Because it’s Easter time we invite all of you in a journey through places of worship in Romania, most of them being included on UNESCO World Heritage list.
We start our journey in the north-western region, Maramures. From a folkloric point of view, the region comprises four distinct entities: Tara Chioarului, Tara Lapusului, Tara Maramuresului (the north-eastern part of the historic Maramures) and Tara Codrului (south-western part), to whom we add the Metropolitan Area of Baia Mare.
The area is renowned for its wooden churches, for its unique sculpted gateways, for the only “happy” cemetery in the world but also for the famous “Mocanita” railway. Maramures is a place in which time seems to have stood still, its people follow ancient customs in idyllic backgrounds and pride themselves on their cooking. 🙂
Today we discover the wonder of wood-carved churches. The eight wooden churches of Maramures registered and under UNESCO care, represent remarkable examples of diverse architectural designs spanning centuries.
They are thin but tall, with long and slender towers at their western end. They are the expression of cultural particularity specific the northern part of Romania. It is characterized by the technique used for their wooden joints and shingled roofs, by the ornamental motifs visible on the surface portals and frames – that support the slender pillars – symbolizing the elements of plant, animal and geometrics, all made by chiseling or notching.
The Wooden Church of Budesti, Josani
The Wooden Church of Josani, under the patronage of Sf. Nicolae, is built on a small hill, overseeing the central part of the village. Raised by the townsfolk in the first half of the XVII century, the edifice imposes itself by sheer grandeur and artistic design, being the largest church in the historical Maramures.
The Wooden Church of Desesti
The painting found inside the Desesti church was kept in good condition, covering the walls of the entire building. That’s why the importance of this parietal ensemble is special, making it a representative example of the 18th century post-Byzantine art, specific to the Maramures region.
The Wooden Church of Barsana – Barsana Monastery
Located in the historical Maramures, on Iza valley, the old church dates from 1711 and is part of the present Barsana Monastery complex. It was built by the noble priest Ioan Stefanca, along with his sons and other villagers, as a token to God and his protection during the plague of the past year. The interior of the church was repainted in 1806 by Hodor Toader, whose inspiration came from the baroc and rococo movement and style.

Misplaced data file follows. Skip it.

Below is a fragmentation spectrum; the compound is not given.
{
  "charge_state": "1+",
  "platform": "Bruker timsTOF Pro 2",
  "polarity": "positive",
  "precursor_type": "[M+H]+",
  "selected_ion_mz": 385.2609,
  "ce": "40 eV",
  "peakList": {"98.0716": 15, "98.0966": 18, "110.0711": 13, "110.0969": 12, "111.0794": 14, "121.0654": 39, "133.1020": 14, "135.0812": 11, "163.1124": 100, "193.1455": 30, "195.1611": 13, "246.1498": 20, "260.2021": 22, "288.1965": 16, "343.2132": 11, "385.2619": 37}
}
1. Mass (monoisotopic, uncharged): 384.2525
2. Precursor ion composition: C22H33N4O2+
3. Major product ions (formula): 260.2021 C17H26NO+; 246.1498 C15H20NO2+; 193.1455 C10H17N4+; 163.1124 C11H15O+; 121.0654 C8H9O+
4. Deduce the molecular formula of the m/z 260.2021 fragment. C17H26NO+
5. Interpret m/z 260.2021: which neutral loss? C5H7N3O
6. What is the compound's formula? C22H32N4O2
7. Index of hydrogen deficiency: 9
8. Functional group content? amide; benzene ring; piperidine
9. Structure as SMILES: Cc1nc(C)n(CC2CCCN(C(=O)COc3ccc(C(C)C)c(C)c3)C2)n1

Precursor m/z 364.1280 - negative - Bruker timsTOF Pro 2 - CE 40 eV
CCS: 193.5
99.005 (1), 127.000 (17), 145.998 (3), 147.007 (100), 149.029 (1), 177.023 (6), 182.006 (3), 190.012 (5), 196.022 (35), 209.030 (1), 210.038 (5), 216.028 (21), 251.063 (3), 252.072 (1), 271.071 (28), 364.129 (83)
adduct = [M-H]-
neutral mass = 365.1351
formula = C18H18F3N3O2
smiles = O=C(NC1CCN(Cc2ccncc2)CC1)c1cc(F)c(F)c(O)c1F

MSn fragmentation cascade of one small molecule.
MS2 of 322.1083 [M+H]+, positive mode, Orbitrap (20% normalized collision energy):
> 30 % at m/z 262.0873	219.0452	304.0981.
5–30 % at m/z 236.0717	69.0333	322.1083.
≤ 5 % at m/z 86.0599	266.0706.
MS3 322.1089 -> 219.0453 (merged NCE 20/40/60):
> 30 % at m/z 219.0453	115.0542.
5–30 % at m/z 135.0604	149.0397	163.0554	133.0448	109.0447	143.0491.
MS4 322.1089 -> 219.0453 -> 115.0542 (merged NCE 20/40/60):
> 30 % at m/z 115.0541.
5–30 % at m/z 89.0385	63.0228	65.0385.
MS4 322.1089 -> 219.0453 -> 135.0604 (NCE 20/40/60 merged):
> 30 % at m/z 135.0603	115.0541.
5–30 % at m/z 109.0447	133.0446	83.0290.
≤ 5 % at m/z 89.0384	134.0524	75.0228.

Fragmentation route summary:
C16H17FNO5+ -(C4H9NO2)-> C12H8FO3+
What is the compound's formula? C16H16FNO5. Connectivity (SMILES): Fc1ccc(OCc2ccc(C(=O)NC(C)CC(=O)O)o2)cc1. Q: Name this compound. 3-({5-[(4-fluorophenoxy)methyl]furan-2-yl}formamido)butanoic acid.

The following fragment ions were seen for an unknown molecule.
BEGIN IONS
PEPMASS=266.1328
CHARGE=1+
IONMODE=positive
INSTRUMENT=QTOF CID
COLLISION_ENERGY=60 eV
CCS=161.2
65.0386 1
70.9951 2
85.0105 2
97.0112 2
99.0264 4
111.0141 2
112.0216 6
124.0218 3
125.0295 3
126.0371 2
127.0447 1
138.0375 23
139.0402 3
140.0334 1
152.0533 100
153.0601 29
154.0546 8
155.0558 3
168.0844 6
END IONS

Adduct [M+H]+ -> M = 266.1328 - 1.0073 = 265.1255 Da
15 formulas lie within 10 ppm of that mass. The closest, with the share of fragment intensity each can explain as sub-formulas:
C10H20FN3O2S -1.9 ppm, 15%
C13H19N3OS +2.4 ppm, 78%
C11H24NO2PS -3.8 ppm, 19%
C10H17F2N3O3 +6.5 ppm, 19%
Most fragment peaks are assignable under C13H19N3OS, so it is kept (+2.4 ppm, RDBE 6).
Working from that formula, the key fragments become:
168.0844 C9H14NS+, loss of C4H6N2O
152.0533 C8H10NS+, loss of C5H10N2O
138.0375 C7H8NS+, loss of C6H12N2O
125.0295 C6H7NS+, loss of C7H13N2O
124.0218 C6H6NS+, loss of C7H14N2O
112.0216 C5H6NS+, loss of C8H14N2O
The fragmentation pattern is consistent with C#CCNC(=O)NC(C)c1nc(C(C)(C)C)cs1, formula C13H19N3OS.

The Wooden Church of Poienile Izei
The patronage of “Sf. Cuvioasa Paraschiva” at the Poienile Izei can be explained by the strong historical, national, cultural and spiritual connections between Moldova and Maramures. After bringing the holy relics of pious “Paraschiva” at Iasi, they wanted to put the Christians of these lands under her protection. The Wooden church from Poienile Izei is one of the most beautiful and well preserved wooden churches in Maramures, illustrating the evolution in time of the wooden church types in Maramures.
The Wooden Church of Ieud Deal
In its outer austerity, the indoor carved consoles and bright colors of the mural offer warmth, Ieud Church is a peak of artistic craftsmanship made famous by the wooden churches of Maramures. Its value is accompanied by a pictorial overview of the highest quality, the most representative work of famous local itinerant painter Alexander Ponehalschi.
The Wooden Church of Plopis, Sistesti Commune
The church dates from 1798 and is under the patronage of “Sfinții Arhangheli Mihail și Gavril”. Located in “Tara Chioarului” on Cavnicului Valley, it was built by the villagers using beams they assembled in a “blockbau” system. Crafted out of oak wood, the Plopis church presents plenty of particularities that make it unique. The remarkable attention to detail is highlighted by sculptured motifs, such as the torus -shaped belt or the friezes from under the eaves.
The Wooden Church of Rogoz
The Wooden Church of “Sfintii Arhangheli Mihail si Gavril” located in Rogoz, Maramures County, is one of the most valuable and interesting among them. Its construction is dated in 1663 by a inscription on the entrance referring to the Ottoman invasion of 1661.
The Wooden Church of Surdesti
The Greek-Catholic wooden church from Surdesti, dedicated to the Holy Achangels, was built in 1721 by Master builder Ion Macarie. The church can be distinguished by the size of the tower that rises over the entrance. The towers height is 54 meters, and the total height is around 72m, which makes the church one of the tallest sacral wooden construction in the world.